Soft robots have a distinct advantage over their rigid forebears: they can adapt to complex environments, handle fragile objects and interact safely with humans. Made from silicone, rubber or other stretchable polymers, they are ideal for use in rehabilitation exoskeletons and robotic clothing. Soft bio-inspired robots could one day be deployed to explore remote or dangerous environments.

Most soft robots are actuated by rigid, noisy pumps that push fluids into the machines' moving parts. Because they are connected to these bulky pumps by tubes,...

Im Focus: Vehicle Emissions: New sensor technology to improve air quality in cities

Researchers at TU Graz are working together with European partners on new possibilities of measuring vehicle emissions.

Today, air pollution is one of the biggest challenges facing European cities. As part of the Horizon 2020 research project CARES (City Air Remote Emission...

Im Focus: Self healing robots that "feel pain"

Over the next three years, researchers from the Vrije Universiteit Brussel, University of Cambridge, École Supérieure de Physique et de Chimie Industrielles de la ville de Paris (ESPCI-Paris) and Empa will be working together with the Dutch Polymer manufacturer SupraPolix on the next generation of robots: (soft) robots that ‘feel pain’ and heal themselves. The partners can count on 3 million Euro in support from the European Commission.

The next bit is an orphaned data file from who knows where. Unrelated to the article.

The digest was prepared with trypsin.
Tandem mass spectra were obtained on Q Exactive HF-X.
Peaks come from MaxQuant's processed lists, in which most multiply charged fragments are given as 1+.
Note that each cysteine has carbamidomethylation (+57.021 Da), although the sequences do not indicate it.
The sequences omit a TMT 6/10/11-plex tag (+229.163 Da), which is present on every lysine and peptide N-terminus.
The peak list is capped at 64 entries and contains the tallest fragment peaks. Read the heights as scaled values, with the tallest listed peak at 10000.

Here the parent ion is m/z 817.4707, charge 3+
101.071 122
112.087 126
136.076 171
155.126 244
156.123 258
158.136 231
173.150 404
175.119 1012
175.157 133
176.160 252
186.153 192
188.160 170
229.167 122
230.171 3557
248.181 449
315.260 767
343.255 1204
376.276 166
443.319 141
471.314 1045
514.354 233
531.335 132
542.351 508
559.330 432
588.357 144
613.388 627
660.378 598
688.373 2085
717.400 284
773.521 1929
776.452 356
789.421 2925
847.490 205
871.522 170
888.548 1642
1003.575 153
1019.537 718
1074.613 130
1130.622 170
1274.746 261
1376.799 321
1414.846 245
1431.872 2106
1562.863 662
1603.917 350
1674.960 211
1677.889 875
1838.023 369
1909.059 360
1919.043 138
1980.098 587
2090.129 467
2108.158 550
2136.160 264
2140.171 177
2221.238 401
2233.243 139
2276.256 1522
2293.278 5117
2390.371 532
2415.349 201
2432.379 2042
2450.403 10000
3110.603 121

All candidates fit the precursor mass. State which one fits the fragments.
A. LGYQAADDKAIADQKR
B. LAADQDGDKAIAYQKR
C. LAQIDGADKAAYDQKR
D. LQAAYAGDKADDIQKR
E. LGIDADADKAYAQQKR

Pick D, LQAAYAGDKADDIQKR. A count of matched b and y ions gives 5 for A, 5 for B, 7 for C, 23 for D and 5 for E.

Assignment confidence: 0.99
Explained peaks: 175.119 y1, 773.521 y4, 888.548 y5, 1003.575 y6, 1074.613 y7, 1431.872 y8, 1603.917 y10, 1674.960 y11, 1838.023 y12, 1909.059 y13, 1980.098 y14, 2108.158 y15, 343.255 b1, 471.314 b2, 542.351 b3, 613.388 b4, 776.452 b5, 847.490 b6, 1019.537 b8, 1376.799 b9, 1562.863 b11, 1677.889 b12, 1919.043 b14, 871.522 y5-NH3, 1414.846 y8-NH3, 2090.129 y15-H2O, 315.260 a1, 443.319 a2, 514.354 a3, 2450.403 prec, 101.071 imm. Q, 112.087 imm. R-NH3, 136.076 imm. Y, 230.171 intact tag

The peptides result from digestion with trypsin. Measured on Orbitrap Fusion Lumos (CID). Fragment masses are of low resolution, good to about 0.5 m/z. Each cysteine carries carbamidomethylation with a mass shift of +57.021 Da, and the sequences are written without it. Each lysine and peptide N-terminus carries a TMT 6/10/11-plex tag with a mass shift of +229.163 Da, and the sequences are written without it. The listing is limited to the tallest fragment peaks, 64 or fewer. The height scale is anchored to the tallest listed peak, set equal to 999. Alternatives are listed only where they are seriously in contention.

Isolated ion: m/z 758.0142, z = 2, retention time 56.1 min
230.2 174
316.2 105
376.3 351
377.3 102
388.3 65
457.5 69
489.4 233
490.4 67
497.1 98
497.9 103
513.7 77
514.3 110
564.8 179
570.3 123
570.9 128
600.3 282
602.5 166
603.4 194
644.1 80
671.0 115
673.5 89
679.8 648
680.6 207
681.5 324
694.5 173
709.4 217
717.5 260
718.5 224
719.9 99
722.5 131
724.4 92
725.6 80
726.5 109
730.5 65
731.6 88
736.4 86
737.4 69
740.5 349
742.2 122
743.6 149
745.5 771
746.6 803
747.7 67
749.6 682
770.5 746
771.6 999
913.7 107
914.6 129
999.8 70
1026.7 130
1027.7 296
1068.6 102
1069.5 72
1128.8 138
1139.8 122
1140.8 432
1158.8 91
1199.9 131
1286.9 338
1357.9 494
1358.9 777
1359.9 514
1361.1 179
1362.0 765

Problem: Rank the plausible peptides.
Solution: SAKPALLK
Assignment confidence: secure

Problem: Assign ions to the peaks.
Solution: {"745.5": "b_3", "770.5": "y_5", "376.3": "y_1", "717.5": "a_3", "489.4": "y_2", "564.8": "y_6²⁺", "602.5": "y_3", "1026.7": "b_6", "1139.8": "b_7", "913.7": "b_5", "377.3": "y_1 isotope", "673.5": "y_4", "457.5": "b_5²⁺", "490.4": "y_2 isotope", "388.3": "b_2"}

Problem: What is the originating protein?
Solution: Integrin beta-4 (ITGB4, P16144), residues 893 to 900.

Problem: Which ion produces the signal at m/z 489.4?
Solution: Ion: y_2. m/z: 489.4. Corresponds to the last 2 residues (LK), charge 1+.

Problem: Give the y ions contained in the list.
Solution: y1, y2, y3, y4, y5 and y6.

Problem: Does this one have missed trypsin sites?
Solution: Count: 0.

Soon robots will not only be found in factories and laboratories, but will be assisting us in our immediate environment. They will help us in the household, to...

All Focus news of the innovation-report >>>

Anzeige

Anzeige

VideoLinks
Industry & Economy
Event News

The power of thought – the key to success: CYBATHLON BCI Series 2019

16.08.2019 | Event News

4th Hybrid Materials and Structures 2020 28 - 29 April 2020, Karlsruhe, Germany

14.08.2019 | Event News

What will the digital city of the future look like? City Science Summit on 1st and 2nd October 2019 in Hamburg

12.08.2019 | Event News

 
Latest News

Shape-shifting sheets

21.08.2019 | Materials Sciences

Study reveals profound patterns in globally important algae

21.08.2019 | Life Sciences

New tools to minimize risks in shared, augmented-reality environments

21.08.2019 | Information Technology

VideoLinks
Science & Research
Overview of more VideoLinks >>>